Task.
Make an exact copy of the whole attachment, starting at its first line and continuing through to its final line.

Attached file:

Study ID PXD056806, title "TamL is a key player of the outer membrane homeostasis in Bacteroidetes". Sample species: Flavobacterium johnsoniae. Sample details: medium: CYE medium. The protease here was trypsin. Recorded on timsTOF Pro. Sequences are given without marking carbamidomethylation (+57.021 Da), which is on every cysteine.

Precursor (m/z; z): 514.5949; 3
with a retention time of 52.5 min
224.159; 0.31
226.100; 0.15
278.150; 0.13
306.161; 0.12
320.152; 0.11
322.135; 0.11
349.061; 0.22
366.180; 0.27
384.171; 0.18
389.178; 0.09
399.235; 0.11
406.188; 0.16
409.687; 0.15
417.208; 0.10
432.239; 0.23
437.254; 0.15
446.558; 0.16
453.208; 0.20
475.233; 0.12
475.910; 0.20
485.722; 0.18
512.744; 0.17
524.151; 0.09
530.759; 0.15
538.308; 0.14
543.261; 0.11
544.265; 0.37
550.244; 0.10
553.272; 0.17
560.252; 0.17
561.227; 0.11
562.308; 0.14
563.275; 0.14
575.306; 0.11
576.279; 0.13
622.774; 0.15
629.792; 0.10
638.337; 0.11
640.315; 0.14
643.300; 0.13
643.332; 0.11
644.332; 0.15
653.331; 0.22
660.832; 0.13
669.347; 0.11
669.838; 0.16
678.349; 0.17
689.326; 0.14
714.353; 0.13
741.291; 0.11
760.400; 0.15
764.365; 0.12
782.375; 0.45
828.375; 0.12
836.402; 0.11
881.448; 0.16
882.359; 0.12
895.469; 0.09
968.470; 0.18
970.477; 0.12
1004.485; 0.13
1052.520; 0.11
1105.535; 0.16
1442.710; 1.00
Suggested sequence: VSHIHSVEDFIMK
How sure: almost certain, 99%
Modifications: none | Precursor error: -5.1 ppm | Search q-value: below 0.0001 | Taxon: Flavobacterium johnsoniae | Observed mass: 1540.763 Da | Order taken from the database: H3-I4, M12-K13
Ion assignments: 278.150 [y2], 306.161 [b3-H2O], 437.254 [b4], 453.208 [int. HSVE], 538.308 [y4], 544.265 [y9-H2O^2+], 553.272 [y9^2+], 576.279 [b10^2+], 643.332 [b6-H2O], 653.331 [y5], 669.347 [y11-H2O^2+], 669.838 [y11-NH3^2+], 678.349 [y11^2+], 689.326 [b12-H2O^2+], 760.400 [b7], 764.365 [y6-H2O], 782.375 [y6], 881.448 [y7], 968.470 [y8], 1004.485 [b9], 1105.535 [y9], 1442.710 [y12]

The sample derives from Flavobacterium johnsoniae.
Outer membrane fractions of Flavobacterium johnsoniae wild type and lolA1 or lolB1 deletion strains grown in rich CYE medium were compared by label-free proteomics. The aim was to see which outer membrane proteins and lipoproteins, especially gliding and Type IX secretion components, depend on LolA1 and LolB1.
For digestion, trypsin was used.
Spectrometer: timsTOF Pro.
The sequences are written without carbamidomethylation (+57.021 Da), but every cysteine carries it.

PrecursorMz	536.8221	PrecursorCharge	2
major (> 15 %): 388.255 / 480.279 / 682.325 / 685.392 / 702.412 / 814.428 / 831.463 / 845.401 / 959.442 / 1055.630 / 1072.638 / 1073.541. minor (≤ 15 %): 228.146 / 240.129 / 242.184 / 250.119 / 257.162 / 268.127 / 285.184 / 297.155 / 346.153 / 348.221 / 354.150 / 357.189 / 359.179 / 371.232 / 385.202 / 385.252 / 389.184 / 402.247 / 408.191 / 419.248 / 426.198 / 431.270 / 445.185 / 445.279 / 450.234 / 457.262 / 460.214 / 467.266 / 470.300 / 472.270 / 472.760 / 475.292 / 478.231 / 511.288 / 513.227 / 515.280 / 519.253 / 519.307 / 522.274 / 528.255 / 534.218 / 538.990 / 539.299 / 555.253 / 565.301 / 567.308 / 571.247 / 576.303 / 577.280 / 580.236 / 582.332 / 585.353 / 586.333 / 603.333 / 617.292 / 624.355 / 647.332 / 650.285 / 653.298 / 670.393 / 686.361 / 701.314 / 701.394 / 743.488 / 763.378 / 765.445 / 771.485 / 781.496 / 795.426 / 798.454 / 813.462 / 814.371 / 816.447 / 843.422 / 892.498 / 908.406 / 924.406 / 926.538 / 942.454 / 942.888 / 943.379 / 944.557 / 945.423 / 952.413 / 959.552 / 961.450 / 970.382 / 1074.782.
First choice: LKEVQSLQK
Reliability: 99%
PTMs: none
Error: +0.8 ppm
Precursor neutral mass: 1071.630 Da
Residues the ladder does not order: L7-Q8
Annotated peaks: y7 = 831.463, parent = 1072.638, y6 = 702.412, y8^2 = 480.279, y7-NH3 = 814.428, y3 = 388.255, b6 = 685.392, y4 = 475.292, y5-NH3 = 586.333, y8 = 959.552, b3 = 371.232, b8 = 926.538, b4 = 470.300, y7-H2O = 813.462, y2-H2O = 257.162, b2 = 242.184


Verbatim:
Study ID PXD056806, title "TamL is a key player of the outer membrane homeostasis in Bacteroidetes". Sample species: Flavobacterium johnsoniae. Sample details: medium: CYE medium. The protease here was trypsin. Recorded on timsTOF Pro. Sequences are given without marking carbamidomethylation (+57.021 Da), which is on every cysteine.

Precursor (m/z; z): 514.5949; 3
with a retention time of 52.5 min
224.159; 0.31
226.100; 0.15
278.150; 0.13
306.161; 0.12
320.152; 0.11
322.135; 0.11
349.061; 0.22
366.180; 0.27
384.171; 0.18
389.178; 0.09
399.235; 0.11
406.188; 0.16
409.687; 0.15
417.208; 0.10
432.239; 0.23
437.254; 0.15
446.558; 0.16
453.208; 0.20
475.233; 0.12
475.910; 0.20
485.722; 0.18
512.744; 0.17
524.151; 0.09
530.759; 0.15
538.308; 0.14
543.261; 0.11
544.265; 0.37
550.244; 0.10
553.272; 0.17
560.252; 0.17
561.227; 0.11
562.308; 0.14
563.275; 0.14
575.306; 0.11
576.279; 0.13
622.774; 0.15
629.792; 0.10
638.337; 0.11
640.315; 0.14
643.300; 0.13
643.332; 0.11
644.332; 0.15
653.331; 0.22
660.832; 0.13
669.347; 0.11
669.838; 0.16
678.349; 0.17
689.326; 0.14
714.353; 0.13
741.291; 0.11
760.400; 0.15
764.365; 0.12
782.375; 0.45
828.375; 0.12
836.402; 0.11
881.448; 0.16
882.359; 0.12
895.469; 0.09
968.470; 0.18
970.477; 0.12
1004.485; 0.13
1052.520; 0.11
1105.535; 0.16
1442.710; 1.00
Suggested sequence: VSHIHSVEDFIMK
How sure: almost certain, 99%
Modifications: none | Precursor error: -5.1 ppm | Search q-value: below 0.0001 | Taxon: Flavobacterium johnsoniae | Observed mass: 1540.763 Da | Order taken from the database: H3-I4, M12-K13
Ion assignments: 278.150 [y2], 306.161 [b3-H2O], 437.254 [b4], 453.208 [int. HSVE], 538.308 [y4], 544.265 [y9-H2O^2+], 553.272 [y9^2+], 576.279 [b10^2+], 643.332 [b6-H2O], 653.331 [y5], 669.347 [y11-H2O^2+], 669.838 [y11-NH3^2+], 678.349 [y11^2+], 689.326 [b12-H2O^2+], 760.400 [b7], 764.365 [y6-H2O], 782.375 [y6], 881.448 [y7], 968.470 [y8], 1004.485 [b9], 1105.535 [y9], 1442.710 [y12]

The sample derives from Flavobacterium johnsoniae.
Outer membrane fractions of Flavobacterium johnsoniae wild type and lolA1 or lolB1 deletion strains grown in rich CYE medium were compared by label-free proteomics. The aim was to see which outer membrane proteins and lipoproteins, especially gliding and Type IX secretion components, depend on LolA1 and LolB1.
For digestion, trypsin was used.
Spectrometer: timsTOF Pro.
The sequences are written without carbamidomethylation (+57.021 Da), but every cysteine carries it.

PrecursorMz	536.8221	PrecursorCharge	2
major (> 15 %): 388.255 / 480.279 / 682.325 / 685.392 / 702.412 / 814.428 / 831.463 / 845.401 / 959.442 / 1055.630 / 1072.638 / 1073.541. minor (≤ 15 %): 228.146 / 240.129 / 242.184 / 250.119 / 257.162 / 268.127 / 285.184 / 297.155 / 346.153 / 348.221 / 354.150 / 357.189 / 359.179 / 371.232 / 385.202 / 385.252 / 389.184 / 402.247 / 408.191 / 419.248 / 426.198 / 431.270 / 445.185 / 445.279 / 450.234 / 457.262 / 460.214 / 467.266 / 470.300 / 472.270 / 472.760 / 475.292 / 478.231 / 511.288 / 513.227 / 515.280 / 519.253 / 519.307 / 522.274 / 528.255 / 534.218 / 538.990 / 539.299 / 555.253 / 565.301 / 567.308 / 571.247 / 576.303 / 577.280 / 580.236 / 582.332 / 585.353 / 586.333 / 603.333 / 617.292 / 624.355 / 647.332 / 650.285 / 653.298 / 670.393 / 686.361 / 701.314 / 701.394 / 743.488 / 763.378 / 765.445 / 771.485 / 781.496 / 795.426 / 798.454 / 813.462 / 814.371 / 816.447 / 843.422 / 892.498 / 908.406 / 924.406 / 926.538 / 942.454 / 942.888 / 943.379 / 944.557 / 945.423 / 952.413 / 959.552 / 961.450 / 970.382 / 1074.782.
First choice: LKEVQSLQK
Reliability: 99%
PTMs: none
Error: +0.8 ppm
Precursor neutral mass: 1071.630 Da
Residues the ladder does not order: L7-Q8
Annotated peaks: y7 = 831.463, parent = 1072.638, y6 = 702.412, y8^2 = 480.279, y7-NH3 = 814.428, y3 = 388.255, b6 = 685.392, y4 = 475.292, y5-NH3 = 586.333, y8 = 959.552, b3 = 371.232, b8 = 926.538, b4 = 470.300, y7-H2O = 813.462, y2-H2O = 257.162, b2 = 242.184